Currently, as the current Covid-19 crisis marks a strong rise in human relations digitalisation (Villar M.) and that an estimated 60-70% of the new value created in the economy in the current decade will be based on digitally-enabled platforms (World Economic Forum), Huawei’s restructuration of the internet proposal must be followed with great attention as it has the potential of completely reshaping the structures of growth in the crucial sector of the digital economy.

Though the proposal tackles the challenges posed by an increasingly fragmented Internet structure by allowing easier interconnection, it also departs from the “multi-stakeholder” principle that underlines the governance of the internet so far. This principle has enabled the initial development of the platform that was responsible for determining the most effective form of governance in each specific context, balancing between national regulation and private governance (Denardis, L.). On the other hand, the new internet model would respond to a cyber sovereignty principle of governance, which recognises the extension of State Sovereignty on the cyber-space (Rosenbach E. & Shu Min C.).

In light of this current Covid-19 crisis, the “new internet” has not been the center of attention. But as discussed, it is undoubtedly one of the most “ground-breaking” ideologies that has the potential to change how the world operates forever.


Chen, C. (2020). China’s “New IP” proposal to replace TCP/IP has a built in “shut up command” for censorship. Retrieved from https://www.privateinternetaccess.com/blog/chinas-new-ip-proposal-to-replace-tcp-ip-has-a-built-in-shut-up-command-for-censorship/

Denardis, L. (2014). The Global War for Internet Governance. Yale University Press. Retrieved from www.jstor.org/stable/j.ctt5vkz4n. Chapter 10 p.227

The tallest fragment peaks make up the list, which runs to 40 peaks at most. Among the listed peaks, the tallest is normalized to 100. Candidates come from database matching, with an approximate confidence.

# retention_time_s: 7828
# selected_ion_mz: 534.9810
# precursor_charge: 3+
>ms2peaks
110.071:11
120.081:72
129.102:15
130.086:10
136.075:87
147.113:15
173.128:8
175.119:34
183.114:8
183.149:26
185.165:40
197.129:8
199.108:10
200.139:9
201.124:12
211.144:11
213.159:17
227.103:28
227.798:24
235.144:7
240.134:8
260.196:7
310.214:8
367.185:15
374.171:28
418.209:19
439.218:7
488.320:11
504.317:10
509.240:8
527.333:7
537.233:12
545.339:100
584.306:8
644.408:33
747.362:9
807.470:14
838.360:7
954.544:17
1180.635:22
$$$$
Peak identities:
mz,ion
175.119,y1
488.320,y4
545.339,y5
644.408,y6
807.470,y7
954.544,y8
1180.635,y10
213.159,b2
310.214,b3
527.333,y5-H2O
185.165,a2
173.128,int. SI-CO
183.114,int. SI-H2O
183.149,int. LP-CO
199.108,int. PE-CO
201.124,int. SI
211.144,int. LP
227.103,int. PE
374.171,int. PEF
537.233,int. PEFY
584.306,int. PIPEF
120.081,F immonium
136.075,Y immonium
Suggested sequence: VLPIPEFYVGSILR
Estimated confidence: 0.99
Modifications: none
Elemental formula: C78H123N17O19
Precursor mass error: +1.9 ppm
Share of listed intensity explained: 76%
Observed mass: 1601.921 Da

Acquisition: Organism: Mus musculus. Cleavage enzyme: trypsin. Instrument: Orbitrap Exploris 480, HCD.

Gross A. & Murgia M. (2020) China and Huawei propose reinvention of the internet. Retrieved from : https://www.ft.com/content/c78be2cf-a1a1-40b1-8ab7-904d7095e0f2

Joseph, M. (2020). China & Huawei proposes reinvention of the internet. Retrieved from https://www.beltandroad.news/2020/03/29/china-huawei-propose-reinvention-of-the-internet/

Rosenbach E. & Shu Min C. (2019) Governing Cyberspace : State- Control vs. The Multistakeholder model, Belfer Center for Science and International Affairs, Harvard Kennedy School. Retrieved from https://www.belfercenter.org/publication/governing-cyberspace-state-control-vs-multistakeholder-model

Villar M. (2020) UN chief : Post-coronavirus world will be even more digital : Retrieved from : https://www.euractiv.com/section/coronavirus/news/un-chief-post-coronavirus-world-will-be-even-more-digital/

World Economic Forum : Shaping the future of digital economy and new value creation. Retrieved from https://www.weforum.org/platforms/shaping-the-future-of-digital-economy-and-new-value-creation

Featured Image: https://www.ft.com/content/ba94c2bc-6e27-11ea-9bca-bf503995cd6f

The CAINZ Digest is published by CAINZ, a student society affiliated with the Faculty of Business at the University of Melbourne. Opinions published are not necessarily those of the publishers, printers or editors. CAINZ and the University of Melbourne do not accept any responsibility for the accuracy of information contained in the publication.

Meet our authors:

Justin Lai
Marian Gobeaux

As an exchange student from Sciences Po, I want to interact with the vibrant business community during my time in Melbourne. I am passionate of Political Economy and Economic diplomacy issues and have a strong interest in developing my Financial Markets analysis skills. On my personal time I enjoy  playing some good Sevens Rugby, discussing belgian beers as well as enjoying classical music and live art performances.

Matthew William
Annie Zhu